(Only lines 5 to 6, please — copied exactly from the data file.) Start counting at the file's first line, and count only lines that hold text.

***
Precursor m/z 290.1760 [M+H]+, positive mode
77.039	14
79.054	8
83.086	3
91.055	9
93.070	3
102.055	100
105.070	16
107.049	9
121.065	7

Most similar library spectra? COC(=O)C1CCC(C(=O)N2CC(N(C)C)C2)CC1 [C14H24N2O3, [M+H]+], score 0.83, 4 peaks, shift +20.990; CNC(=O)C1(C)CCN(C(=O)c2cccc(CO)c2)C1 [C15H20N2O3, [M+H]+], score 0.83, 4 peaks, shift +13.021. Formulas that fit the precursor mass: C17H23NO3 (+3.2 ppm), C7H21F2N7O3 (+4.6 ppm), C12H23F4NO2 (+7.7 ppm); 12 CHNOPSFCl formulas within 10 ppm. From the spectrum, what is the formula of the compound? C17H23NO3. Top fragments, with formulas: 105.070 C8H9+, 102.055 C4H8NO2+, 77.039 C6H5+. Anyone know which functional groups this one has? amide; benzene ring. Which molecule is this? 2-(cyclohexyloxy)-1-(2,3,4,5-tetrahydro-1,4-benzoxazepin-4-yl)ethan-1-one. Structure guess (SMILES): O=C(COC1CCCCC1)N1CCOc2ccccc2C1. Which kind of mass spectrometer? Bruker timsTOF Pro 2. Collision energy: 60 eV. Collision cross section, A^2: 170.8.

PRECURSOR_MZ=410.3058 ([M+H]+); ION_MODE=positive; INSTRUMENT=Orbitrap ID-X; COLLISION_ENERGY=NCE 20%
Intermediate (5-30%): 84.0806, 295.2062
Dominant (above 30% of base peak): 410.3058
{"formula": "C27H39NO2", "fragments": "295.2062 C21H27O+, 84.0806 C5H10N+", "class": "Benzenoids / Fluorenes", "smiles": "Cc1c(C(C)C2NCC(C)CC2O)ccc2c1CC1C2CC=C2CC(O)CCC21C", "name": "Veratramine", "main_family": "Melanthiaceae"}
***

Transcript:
91.055	9
93.070	3